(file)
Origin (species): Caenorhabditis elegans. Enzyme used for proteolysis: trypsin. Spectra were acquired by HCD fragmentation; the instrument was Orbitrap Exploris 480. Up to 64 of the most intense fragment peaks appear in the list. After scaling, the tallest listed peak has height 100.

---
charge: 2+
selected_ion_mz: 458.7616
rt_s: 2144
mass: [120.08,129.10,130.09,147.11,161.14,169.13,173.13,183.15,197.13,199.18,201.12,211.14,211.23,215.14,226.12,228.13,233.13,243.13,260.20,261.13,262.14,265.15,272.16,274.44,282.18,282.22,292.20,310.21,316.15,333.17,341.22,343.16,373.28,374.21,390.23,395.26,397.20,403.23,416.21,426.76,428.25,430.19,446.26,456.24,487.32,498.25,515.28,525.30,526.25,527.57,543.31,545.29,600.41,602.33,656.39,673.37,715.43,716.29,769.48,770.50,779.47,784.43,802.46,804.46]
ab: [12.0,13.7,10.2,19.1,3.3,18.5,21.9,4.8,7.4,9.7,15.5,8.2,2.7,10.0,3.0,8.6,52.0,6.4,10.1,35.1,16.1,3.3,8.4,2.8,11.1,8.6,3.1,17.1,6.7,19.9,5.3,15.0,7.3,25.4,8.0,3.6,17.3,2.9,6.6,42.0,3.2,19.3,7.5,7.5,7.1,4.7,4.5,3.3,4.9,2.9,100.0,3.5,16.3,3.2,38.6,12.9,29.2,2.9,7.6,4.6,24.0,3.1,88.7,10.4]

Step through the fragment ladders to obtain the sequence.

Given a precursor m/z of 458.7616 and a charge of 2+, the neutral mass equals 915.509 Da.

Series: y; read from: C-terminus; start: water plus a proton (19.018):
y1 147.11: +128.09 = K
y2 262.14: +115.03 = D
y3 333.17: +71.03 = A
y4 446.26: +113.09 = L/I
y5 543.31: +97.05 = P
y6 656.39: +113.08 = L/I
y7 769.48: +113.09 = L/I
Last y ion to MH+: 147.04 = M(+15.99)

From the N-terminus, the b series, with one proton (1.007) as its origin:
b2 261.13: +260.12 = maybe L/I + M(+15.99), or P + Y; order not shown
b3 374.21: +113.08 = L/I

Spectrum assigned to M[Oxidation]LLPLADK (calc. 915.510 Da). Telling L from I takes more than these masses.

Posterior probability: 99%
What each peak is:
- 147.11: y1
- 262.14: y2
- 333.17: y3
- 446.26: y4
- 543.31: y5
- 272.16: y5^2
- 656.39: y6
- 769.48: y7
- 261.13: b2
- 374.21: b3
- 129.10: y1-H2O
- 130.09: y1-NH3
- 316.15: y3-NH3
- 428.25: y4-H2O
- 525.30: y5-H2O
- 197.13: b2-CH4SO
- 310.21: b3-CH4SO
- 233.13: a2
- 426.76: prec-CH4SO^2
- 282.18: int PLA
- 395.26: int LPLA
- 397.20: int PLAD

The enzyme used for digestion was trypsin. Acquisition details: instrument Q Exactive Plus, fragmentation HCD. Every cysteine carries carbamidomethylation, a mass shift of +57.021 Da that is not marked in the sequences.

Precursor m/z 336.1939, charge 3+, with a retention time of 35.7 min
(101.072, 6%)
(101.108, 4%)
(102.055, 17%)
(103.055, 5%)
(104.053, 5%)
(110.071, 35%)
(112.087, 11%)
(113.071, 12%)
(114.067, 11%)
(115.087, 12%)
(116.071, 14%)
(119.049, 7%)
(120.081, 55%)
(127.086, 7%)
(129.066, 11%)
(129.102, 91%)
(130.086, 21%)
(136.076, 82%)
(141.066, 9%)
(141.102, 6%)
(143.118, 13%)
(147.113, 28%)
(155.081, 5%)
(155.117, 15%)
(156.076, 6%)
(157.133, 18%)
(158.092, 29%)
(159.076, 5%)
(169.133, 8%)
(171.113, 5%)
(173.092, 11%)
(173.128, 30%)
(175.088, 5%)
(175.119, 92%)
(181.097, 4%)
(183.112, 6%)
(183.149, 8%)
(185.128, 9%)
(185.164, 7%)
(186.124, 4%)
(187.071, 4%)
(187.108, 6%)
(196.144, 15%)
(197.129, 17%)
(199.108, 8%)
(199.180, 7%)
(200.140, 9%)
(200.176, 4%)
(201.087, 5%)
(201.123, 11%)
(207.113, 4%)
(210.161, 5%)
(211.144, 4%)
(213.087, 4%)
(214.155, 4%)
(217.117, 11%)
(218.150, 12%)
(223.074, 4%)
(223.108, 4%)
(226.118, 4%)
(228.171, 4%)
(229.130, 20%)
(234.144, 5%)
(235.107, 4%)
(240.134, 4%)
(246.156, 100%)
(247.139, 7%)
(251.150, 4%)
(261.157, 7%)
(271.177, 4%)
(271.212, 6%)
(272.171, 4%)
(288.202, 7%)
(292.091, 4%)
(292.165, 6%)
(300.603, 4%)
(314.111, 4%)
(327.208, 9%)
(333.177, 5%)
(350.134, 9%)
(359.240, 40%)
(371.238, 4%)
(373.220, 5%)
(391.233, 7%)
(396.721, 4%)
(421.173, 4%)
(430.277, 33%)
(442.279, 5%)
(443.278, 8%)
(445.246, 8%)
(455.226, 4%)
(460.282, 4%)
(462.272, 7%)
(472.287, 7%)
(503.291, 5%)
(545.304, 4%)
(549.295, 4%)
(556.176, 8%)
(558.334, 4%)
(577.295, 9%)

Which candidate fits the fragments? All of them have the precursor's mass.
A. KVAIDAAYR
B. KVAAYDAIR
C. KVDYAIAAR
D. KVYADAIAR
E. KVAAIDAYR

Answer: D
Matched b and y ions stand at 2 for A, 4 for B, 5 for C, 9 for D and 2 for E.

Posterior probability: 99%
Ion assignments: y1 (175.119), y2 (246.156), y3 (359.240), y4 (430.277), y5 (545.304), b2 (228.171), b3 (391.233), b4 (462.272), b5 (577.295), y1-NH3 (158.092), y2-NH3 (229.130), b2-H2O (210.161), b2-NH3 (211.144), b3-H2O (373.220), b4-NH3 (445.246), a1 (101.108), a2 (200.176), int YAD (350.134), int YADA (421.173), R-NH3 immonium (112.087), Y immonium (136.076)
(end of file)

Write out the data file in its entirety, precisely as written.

Origin (species): Caenorhabditis elegans. Enzyme used for proteolysis: trypsin. Spectra were acquired by HCD fragmentation; the instrument was Orbitrap Exploris 480. Up to 64 of the most intense fragment peaks appear in the list. After scaling, the tallest listed peak has height 100.

---
charge: 2+
selected_ion_mz: 458.7616
rt_s: 2144
mass: [120.08,129.10,130.09,147.11,161.14,169.13,173.13,183.15,197.13,199.18,201.12,211.14,211.23,215.14,226.12,228.13,233.13,243.13,260.20,261.13,262.14,265.15,272.16,274.44,282.18,282.22,292.20,310.21,316.15,333.17,341.22,343.16,373.28,374.21,390.23,395.26,397.20,403.23,416.21,426.76,428.25,430.19,446.26,456.24,487.32,498.25,515.28,525.30,526.25,527.57,543.31,545.29,600.41,602.33,656.39,673.37,715.43,716.29,769.48,770.50,779.47,784.43,802.46,804.46]
ab: [12.0,13.7,10.2,19.1,3.3,18.5,21.9,4.8,7.4,9.7,15.5,8.2,2.7,10.0,3.0,8.6,52.0,6.4,10.1,35.1,16.1,3.3,8.4,2.8,11.1,8.6,3.1,17.1,6.7,19.9,5.3,15.0,7.3,25.4,8.0,3.6,17.3,2.9,6.6,42.0,3.2,19.3,7.5,7.5,7.1,4.7,4.5,3.3,4.9,2.9,100.0,3.5,16.3,3.2,38.6,12.9,29.2,2.9,7.6,4.6,24.0,3.1,88.7,10.4]

Step through the fragment ladders to obtain the sequence.

Given a precursor m/z of 458.7616 and a charge of 2+, the neutral mass equals 915.509 Da.

Series: y; read from: C-terminus; start: water plus a proton (19.018):
y1 147.11: +128.09 = K
y2 262.14: +115.03 = D
y3 333.17: +71.03 = A
y4 446.26: +113.09 = L/I
y5 543.31: +97.05 = P
y6 656.39: +113.08 = L/I
y7 769.48: +113.09 = L/I
Last y ion to MH+: 147.04 = M(+15.99)

From the N-terminus, the b series, with one proton (1.007) as its origin:
b2 261.13: +260.12 = maybe L/I + M(+15.99), or P + Y; order not shown
b3 374.21: +113.08 = L/I

Spectrum assigned to M[Oxidation]LLPLADK (calc. 915.510 Da). Telling L from I takes more than these masses.

Posterior probability: 99%
What each peak is:
- 147.11: y1
- 262.14: y2
- 333.17: y3
- 446.26: y4
- 543.31: y5
- 272.16: y5^2
- 656.39: y6
- 769.48: y7
- 261.13: b2
- 374.21: b3
- 129.10: y1-H2O
- 130.09: y1-NH3
- 316.15: y3-NH3
- 428.25: y4-H2O
- 525.30: y5-H2O
- 197.13: b2-CH4SO
- 310.21: b3-CH4SO
- 233.13: a2
- 426.76: prec-CH4SO^2
- 282.18: int PLA
- 395.26: int LPLA
- 397.20: int PLAD

The enzyme used for digestion was trypsin. Acquisition details: instrument Q Exactive Plus, fragmentation HCD. Every cysteine carries carbamidomethylation, a mass shift of +57.021 Da that is not marked in the sequences.

Precursor m/z 336.1939, charge 3+, with a retention time of 35.7 min
(101.072, 6%)
(101.108, 4%)
(102.055, 17%)
(103.055, 5%)
(104.053, 5%)
(110.071, 35%)
(112.087, 11%)
(113.071, 12%)
(114.067, 11%)
(115.087, 12%)
(116.071, 14%)
(119.049, 7%)
(120.081, 55%)
(127.086, 7%)
(129.066, 11%)
(129.102, 91%)
(130.086, 21%)
(136.076, 82%)
(141.066, 9%)
(141.102, 6%)
(143.118, 13%)
(147.113, 28%)
(155.081, 5%)
(155.117, 15%)
(156.076, 6%)
(157.133, 18%)
(158.092, 29%)
(159.076, 5%)
(169.133, 8%)
(171.113, 5%)
(173.092, 11%)
(173.128, 30%)
(175.088, 5%)
(175.119, 92%)
(181.097, 4%)
(183.112, 6%)
(183.149, 8%)
(185.128, 9%)
(185.164, 7%)
(186.124, 4%)
(187.071, 4%)
(187.108, 6%)
(196.144, 15%)
(197.129, 17%)
(199.108, 8%)
(199.180, 7%)
(200.140, 9%)
(200.176, 4%)
(201.087, 5%)
(201.123, 11%)
(207.113, 4%)
(210.161, 5%)
(211.144, 4%)
(213.087, 4%)
(214.155, 4%)
(217.117, 11%)
(218.150, 12%)
(223.074, 4%)
(223.108, 4%)
(226.118, 4%)
(228.171, 4%)
(229.130, 20%)
(234.144, 5%)
(235.107, 4%)
(240.134, 4%)
(246.156, 100%)
(247.139, 7%)
(251.150, 4%)
(261.157, 7%)
(271.177, 4%)
(271.212, 6%)
(272.171, 4%)
(288.202, 7%)
(292.091, 4%)
(292.165, 6%)
(300.603, 4%)
(314.111, 4%)
(327.208, 9%)
(333.177, 5%)
(350.134, 9%)
(359.240, 40%)
(371.238, 4%)
(373.220, 5%)
(391.233, 7%)
(396.721, 4%)
(421.173, 4%)
(430.277, 33%)
(442.279, 5%)
(443.278, 8%)
(445.246, 8%)
(455.226, 4%)
(460.282, 4%)
(462.272, 7%)
(472.287, 7%)
(503.291, 5%)
(545.304, 4%)
(549.295, 4%)
(556.176, 8%)
(558.334, 4%)
(577.295, 9%)

Which candidate fits the fragments? All of them have the precursor's mass.
A. KVAIDAAYR
B. KVAAYDAIR
C. KVDYAIAAR
D. KVYADAIAR
E. KVAAIDAYR

Answer: D
Matched b and y ions stand at 2 for A, 4 for B, 5 for C, 9 for D and 2 for E.

Posterior probability: 99%
Ion assignments: y1 (175.119), y2 (246.156), y3 (359.240), y4 (430.277), y5 (545.304), b2 (228.171), b3 (391.233), b4 (462.272), b5 (577.295), y1-NH3 (158.092), y2-NH3 (229.130), b2-H2O (210.161), b2-NH3 (211.144), b3-H2O (373.220), b4-NH3 (445.246), a1 (101.108), a2 (200.176), int YAD (350.134), int YADA (421.173), R-NH3 immonium (112.087), Y immonium (136.076)